"And what of the inconveniences of having to park much farther from home, or waking up either too early or too late to the sound of semis rumbling outside our windows, which would be roughly seven feet from our heads? It just doesn’t seem right," they wrote.
The Sweeneys have spent months responding to the neighbors, maintaining, like the traffic engineers, that the streets are adequate.
In an interview, Pat Sweeney, who represents the family, described the revised plans for the Treasure Hill buildings. He said the overall height of the buildings has been reduced, including the family accepting that, generally, each building story in the project would be 10 feet, six inches high instead of 12 feet.
"In a sense, we made some volume disappear," Sweeney said.
He also maintains that the original 1980s approvals were based on what he sees as the best plan for the site, noting, for instance, the "natural camouflage" of Creole Gulch.
"The alternative would have been a new Old Town road, an American Flag-, Aerie-type of road," he said.
Sweeney, meanwhile, disputes the neighbors’ assertions regarding traffic, saying that the roads would not be as heavily traveled as is feared. He said, perhaps, there would be 10 trucks each day making deliveries to Treasure Hill once it is built.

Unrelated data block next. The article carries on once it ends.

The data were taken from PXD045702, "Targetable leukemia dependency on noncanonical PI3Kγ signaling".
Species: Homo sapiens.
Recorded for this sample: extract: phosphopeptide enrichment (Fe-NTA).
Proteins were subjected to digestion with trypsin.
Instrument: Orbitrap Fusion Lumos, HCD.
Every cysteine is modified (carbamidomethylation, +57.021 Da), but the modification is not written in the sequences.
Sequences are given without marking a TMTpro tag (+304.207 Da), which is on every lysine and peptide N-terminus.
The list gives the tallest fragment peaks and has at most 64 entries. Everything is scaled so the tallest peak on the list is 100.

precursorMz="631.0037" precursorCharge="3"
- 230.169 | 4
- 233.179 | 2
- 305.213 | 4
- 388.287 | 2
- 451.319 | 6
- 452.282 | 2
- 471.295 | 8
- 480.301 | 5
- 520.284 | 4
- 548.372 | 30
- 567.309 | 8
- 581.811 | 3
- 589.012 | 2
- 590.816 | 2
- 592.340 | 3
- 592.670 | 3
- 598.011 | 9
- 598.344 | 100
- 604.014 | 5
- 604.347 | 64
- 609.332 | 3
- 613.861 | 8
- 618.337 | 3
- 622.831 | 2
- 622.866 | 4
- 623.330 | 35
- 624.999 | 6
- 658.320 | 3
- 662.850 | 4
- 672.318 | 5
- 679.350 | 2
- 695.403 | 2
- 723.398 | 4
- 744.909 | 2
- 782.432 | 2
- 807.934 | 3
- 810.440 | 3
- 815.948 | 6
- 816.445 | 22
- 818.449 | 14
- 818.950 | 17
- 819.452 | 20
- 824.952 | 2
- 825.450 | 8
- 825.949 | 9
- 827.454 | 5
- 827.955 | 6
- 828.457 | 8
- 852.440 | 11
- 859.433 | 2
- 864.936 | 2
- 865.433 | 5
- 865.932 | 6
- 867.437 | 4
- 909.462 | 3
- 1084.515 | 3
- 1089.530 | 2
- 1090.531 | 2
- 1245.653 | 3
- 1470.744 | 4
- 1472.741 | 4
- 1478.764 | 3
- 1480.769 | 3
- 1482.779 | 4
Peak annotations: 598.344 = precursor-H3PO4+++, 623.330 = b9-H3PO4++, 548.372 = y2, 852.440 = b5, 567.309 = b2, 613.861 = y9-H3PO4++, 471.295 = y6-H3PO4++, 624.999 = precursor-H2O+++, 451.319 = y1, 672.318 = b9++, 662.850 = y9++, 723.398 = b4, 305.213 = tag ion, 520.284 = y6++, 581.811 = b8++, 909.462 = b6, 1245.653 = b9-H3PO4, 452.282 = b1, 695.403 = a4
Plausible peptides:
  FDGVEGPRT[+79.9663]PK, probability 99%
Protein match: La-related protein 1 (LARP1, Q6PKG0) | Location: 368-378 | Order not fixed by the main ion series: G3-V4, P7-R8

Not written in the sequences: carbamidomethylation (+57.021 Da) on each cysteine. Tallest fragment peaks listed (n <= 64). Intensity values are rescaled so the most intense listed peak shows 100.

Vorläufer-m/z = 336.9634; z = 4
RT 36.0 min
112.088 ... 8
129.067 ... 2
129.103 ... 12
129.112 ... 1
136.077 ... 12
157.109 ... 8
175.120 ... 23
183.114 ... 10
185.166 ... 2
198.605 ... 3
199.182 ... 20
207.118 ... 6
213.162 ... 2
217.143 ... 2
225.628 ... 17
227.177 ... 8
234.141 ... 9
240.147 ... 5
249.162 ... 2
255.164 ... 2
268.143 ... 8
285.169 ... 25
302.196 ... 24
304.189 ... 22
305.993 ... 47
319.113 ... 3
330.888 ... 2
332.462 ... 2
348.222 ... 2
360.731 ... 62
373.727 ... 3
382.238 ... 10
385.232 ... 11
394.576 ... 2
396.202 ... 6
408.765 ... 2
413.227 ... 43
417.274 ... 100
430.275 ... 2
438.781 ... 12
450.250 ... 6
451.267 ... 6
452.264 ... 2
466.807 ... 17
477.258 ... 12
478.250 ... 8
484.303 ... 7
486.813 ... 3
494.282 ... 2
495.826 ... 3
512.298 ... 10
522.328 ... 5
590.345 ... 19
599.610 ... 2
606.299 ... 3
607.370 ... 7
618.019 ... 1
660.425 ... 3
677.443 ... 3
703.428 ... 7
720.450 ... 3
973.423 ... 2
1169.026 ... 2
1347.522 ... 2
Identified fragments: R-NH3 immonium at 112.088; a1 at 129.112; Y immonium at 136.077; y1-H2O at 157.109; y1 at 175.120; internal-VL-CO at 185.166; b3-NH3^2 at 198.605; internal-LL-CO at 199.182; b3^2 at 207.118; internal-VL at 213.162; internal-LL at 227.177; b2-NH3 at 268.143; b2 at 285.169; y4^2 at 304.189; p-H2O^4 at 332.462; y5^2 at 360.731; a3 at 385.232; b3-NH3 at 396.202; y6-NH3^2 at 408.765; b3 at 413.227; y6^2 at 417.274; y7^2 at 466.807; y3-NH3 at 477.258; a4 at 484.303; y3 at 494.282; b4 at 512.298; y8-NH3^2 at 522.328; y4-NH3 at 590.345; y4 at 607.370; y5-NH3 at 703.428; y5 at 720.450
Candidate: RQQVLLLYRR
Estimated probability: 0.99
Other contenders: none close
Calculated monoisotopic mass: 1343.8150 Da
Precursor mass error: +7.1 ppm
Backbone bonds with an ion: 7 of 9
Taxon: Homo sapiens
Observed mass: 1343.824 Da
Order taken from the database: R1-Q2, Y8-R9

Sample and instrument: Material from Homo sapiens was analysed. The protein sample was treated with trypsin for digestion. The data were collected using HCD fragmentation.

"It’s not like there’s going to be a line of Sysco trucks," he said, adding, "You can count them on two hands. There’s not going to be a line of trucks going up and down the street for a project this size."
Support Local Journalism
Support Local Journalism
Readers around Park City and Summit County make the Park Record's work possible. Your financial contribution supports our efforts to deliver quality, locally relevant journalism.
Now more than ever, your support is critical to help us keep our community informed about the evolving coronavirus pandemic and the impact it is having locally. Every contribution, however large or small, will make a difference.
Each donation will be used exclusively for the development and creation of increased news coverage.
Start a dialogue, stay on topic and be civil.
If you don't follow the rules, your comment may be deleted.
User Legend: Moderator Trusted User
Park City wants to execute a public-relations effort to outline the concept to build a facility along the S.R. 248 entryway to store soils containing contaminants from Park City’s silver-mining era, outlining a 60-day effort designed to explain the idea as many Parkites appear to be concerned about the prospects of a project.